donationto the College of Architec-
ture and Urban Planning, which is
named after him, in 1999.
Taubman's $22 million dona-
tion and $22 million bequest to the
Medical Research Institute mark
two of the largest gifts in Univer-
sityhistory. Other notable contribu-
tions include Stephen Ross's $100
million donation to the Ross School
of Business in 2004, which remains
the largest single donation to the
University; a $28 million donation
to the Charles Stewart Mutt Foun-
dation in 200S; and an anonymous
$25 million gift to the Cardiovascu-
lar Center in 2007.
Taubman Scholars are regularly
selected from University Medi-
cal School faculty. There are cur-
rently five Scholars, each receiving
$200,000 per year for three years to
fund their research.

STEM CEL L SUPPORT IN MICH IGAN
A recent turvey showed that ahboot half of likely votert support the proposal.
KEY
Leaning yes
Leaning no
Undecided
soURCE: DET ROIT NEtWs

MICHIGAN SOL AR CA R
Team may take year off
to focus on world contest

SUSTAINABLE BUSINESS

MEDICINAL MARIJUANA
Officials debate
pot proposal
State would be 12th MEDICAL MARIJUANA
legalizeSUPPORT IN MICHIGAN
to weed A sursey of 400 likely votero found that
for eriuslyill a wajority support the porposal.

Michigan car has
* never done better
than third at World
Solar Challenge
By BETH WITTENSTEIN
Doily StuffReporter
The last car of the University's
Solar Car Team won the North
American Solar Challenge this
summer with a 00-hour lead over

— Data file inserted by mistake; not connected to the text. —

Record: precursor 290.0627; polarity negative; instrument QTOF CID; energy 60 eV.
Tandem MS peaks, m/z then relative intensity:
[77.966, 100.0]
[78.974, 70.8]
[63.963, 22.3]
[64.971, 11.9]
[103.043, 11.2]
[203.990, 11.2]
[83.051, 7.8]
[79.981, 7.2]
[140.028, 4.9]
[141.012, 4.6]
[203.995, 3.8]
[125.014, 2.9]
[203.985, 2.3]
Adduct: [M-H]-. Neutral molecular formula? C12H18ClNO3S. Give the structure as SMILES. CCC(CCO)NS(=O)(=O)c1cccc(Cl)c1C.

Principia College, so the next car
has big expectations.
But whether the team will
attempt to defend that title is
unclear. The team could opt to sit
out the 2009 cycle to finish pre-
paring a car for a race in 2010.
Every two years, the team of
students builds a new car to com-
pete in two competitions - one in
North America and one abroad.
Chito Garcia, the team's advis-
er and mentor, believes the team
should pass on 2009 to send an
experienced car to the North
WAmerican Challenge in 2010.

That, he said, would allow the
team to send a road-tested car to
the next World champioansips
is usually a tough race," said
Garcia, adding that he hadn't yet
expressed his concerns to the
team. "In the past, we'd always
run the U.S. first but now it's
changed. I would like to see it the
other way around."
College of Engineering senior
Steven Hechtman, a member of
the team's Micro Electrical Divi-
sion, said he sees both advantages
and disadvantages to skipping the
World Solar Challenge next sum-
"The main thing for Australia
is it's really nice to have a car that
you've had a lot of testing on,"
Hechtman said. "On the flip side,
if you take a car to Australia that's
already been in a race, there's a
chance that some of your inno-
vations may have been copied by
other teams."
Hectman said the team still
plans to compete in 2009.
"Right now we're really hoping
See SOLAR CAR, Page 3A

By JACOB SMILOVITZ
Doily Staff Reporter
If Proposall1passes on Nov. 4,
Michigan could join the ranksoof
California and the otherl11states
where patients suffering from
specific terminal and serious ill-
nesses canlegallyose marijuana'
to treat their symptoms.
The proposed ballotinitiative,
put forth by the Ferndale-based
Coalition for Compassionate
Care, would allow registered KEY
patients with a "debilitating
medical condition" to legally Yes
use marijuana.
Those conditions would No
include cancer, glaucoma, HIV,
AIDS, hepatitis C, multiple
sclerosis and other conditions
See MARIJUANA, Page 3A

Leann es
Leaning to
Undecided
scuecE: DETROIT stint

Carol Santord, a husiness consultant, said the nation needs to take a more holisti
apyroach to sustainahility in a lecture hetore ahout 50 students at the Business
School yesterday. FOR THE FULL STORY, SEE PAGE 3A-

WEAT HE R
TOMOR ROW

H I: 71
LO: 47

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INDEX
Vol. CXIX, So. 27
020008 The Michigan Dol

NHEWS .... ............2 A C LA SSI FI E05 ... ...........6A
O P IN ION ..............4 A S P ORT S.... .... .........7 A
A RT T ............. .....A T HE STAT EMEN T..........1B

A